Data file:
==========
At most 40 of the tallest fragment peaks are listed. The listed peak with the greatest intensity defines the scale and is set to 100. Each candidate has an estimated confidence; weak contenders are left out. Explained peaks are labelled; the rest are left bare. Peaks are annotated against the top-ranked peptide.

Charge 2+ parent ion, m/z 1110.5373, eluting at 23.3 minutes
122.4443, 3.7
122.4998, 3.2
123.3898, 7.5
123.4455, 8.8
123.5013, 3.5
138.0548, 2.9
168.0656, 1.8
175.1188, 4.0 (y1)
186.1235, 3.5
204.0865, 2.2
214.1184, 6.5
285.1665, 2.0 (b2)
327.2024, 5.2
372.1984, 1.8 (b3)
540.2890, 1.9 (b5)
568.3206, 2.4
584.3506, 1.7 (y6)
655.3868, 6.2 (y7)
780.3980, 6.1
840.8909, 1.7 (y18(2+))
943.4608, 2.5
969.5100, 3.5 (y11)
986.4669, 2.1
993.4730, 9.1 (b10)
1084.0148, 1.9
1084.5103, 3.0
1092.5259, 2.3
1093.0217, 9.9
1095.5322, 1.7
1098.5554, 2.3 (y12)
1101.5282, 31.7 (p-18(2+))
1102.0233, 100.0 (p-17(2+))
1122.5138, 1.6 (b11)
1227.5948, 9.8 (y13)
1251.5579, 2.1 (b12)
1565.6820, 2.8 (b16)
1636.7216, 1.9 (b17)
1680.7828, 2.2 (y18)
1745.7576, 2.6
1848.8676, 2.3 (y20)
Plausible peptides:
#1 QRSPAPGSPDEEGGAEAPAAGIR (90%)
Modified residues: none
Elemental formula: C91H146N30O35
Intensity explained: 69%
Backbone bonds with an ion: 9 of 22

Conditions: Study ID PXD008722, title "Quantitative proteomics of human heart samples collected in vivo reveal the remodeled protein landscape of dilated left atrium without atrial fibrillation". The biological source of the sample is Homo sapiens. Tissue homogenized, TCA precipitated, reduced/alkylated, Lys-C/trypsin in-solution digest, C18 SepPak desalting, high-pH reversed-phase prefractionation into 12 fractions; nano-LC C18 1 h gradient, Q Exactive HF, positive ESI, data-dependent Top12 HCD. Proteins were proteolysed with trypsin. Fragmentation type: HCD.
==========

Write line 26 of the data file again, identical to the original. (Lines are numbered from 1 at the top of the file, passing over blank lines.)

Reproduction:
993.4730, 9.1 (b10)